VS Code is incredibly powerful, and the explorer pane is useful for more than just browsing and editing remote files. You can also use it to upload and download files directly to your server!
Uploading and downloading files is as simple as a drag and drop. For example, to upload a local file to the remote server:
- Navigate to the local folder that contains the file(s) you’d like to upload to the remote server.
- Drag the file(s) from the local Windows explorer window to the File Explorer pain in VS Code.
To download a file:
- Navigate to the file(s) you’d like to download from the remote server.
- Select the file(s), right-click on them and choose Download.
- Pick a place to save them to and voila, you’ve downloaded the file(s).
You can see these steps in action below.
You can also cut, copy, drag-and-drop, create new files/folders, and do most of what you expect out of an explorer window. It all happens remotely on the server.
Using VS Code as a Fully Featured SSH Terminal
VS Code still has one SSH trick up its sleeve; you can also use VS Code as a standard SSH terminal too!
While connected to an SSH target, click on the View menu and choose Terminal as shown below. VS Code will open a remote SSH session.
You can do everything in the terminal you can do by using SSH directly. That even includes using Midnight Commander, complete with mouse support! You can see Midnight Commander being launched below.
VS Code is using the native windows SSH client under the hood (7.7p1 as of Windows 10 v2009). To get mouse support, you’ll need the Microsoft SSH client (8.1p1 as of this article’s writing). You can read about that more in Part IV of this series.
Editing Protected Configs and Modifying Protected Files
There is one drawback about using VS Code compared to the command line: It will not modify files that require administrative rights to change. These are files that you have to open up with
sudo to edit. You can get around this problem in two ways:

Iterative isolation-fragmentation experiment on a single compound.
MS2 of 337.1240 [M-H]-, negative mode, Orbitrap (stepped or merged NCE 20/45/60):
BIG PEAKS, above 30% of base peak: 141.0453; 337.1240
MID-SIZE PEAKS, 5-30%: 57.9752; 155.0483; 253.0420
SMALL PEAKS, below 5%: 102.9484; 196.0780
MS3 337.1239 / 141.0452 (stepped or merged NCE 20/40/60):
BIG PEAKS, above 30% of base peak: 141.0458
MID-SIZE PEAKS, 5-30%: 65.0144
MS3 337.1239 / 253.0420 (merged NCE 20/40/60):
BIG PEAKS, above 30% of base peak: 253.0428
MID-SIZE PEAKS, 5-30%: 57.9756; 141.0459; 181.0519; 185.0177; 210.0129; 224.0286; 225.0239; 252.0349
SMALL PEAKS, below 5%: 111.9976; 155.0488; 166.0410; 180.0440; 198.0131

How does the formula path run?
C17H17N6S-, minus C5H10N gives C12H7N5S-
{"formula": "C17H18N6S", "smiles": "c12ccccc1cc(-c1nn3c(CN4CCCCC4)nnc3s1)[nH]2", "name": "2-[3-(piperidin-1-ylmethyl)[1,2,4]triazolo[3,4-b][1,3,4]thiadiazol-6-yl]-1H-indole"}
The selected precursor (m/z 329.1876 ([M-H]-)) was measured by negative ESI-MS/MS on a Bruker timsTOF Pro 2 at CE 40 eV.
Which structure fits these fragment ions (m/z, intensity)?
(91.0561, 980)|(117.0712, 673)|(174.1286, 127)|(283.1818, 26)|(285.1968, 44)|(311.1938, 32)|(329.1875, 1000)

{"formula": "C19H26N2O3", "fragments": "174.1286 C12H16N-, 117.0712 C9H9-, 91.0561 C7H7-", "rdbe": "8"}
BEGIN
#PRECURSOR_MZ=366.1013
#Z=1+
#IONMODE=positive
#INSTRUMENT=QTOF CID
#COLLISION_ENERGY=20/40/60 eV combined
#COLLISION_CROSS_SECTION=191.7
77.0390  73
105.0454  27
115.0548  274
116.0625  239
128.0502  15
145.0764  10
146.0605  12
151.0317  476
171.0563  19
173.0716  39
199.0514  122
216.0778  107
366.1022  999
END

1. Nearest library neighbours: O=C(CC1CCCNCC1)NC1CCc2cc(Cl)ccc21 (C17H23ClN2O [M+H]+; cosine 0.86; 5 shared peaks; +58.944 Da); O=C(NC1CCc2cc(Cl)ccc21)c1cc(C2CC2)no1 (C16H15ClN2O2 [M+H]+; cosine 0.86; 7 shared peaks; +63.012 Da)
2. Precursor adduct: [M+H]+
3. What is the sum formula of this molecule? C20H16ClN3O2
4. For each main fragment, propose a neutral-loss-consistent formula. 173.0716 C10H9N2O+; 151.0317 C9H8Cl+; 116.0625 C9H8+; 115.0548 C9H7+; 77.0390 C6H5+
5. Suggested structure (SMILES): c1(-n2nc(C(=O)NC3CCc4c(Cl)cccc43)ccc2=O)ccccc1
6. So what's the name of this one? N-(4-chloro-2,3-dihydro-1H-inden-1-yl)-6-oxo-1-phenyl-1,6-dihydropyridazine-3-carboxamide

sudo is the way to elevate commands in Linux. It is equivalent to UAC in Windows. Rather than opening an elevated command prompt, you run commands with
Just like a normal SSH window, you can also run
sudo commands within the VS Code Terminal. VS Code, however, cannot save files that require administrative rights to change. But you can use a tool called Midnight Commander (with
sudo to create an explorer window inside the VSCode command line with administrative rights.
In the remote SSH session VS Code terminal, run
sudo mc to open the Midnight Commander file management tool. Once in here, navigate to the protected files you’d like to edit and change them as you’d like. You should have no problem doing so.
Actions are shown below.
The drawback of using
sudo mcfor administrative changes is fairly large: You are entirely restricted to using the VS Code terminal. This means that most of the graphical features of VS Code such as the explorer pane, and even the main editing window, cannot be used. You are entirely restricted to the terminal window for navigation.
Using the Midnight Commander workaround in VS Code will work but you shouldn’t be editing protected files that often. Using
sudo mc should only be required to make a small change or perform a once-off configuration.
If you have files that you are working on regularly, you should be included in the ownership or group for that folder. Doing so negates the need for administrative rights to be required.
Thanks to everyone who stuck through this five-part series. With the configuration of VS Code, you now should be ready to continue your journey through the Linux world.
With the concepts down, you now have a strong foundation to start branching off into the more practical parts of Linux: running servers, learning docker, and setting up your own infrastructure. Stay tuned, and expect lots more Linux related projects to pop up here in the future!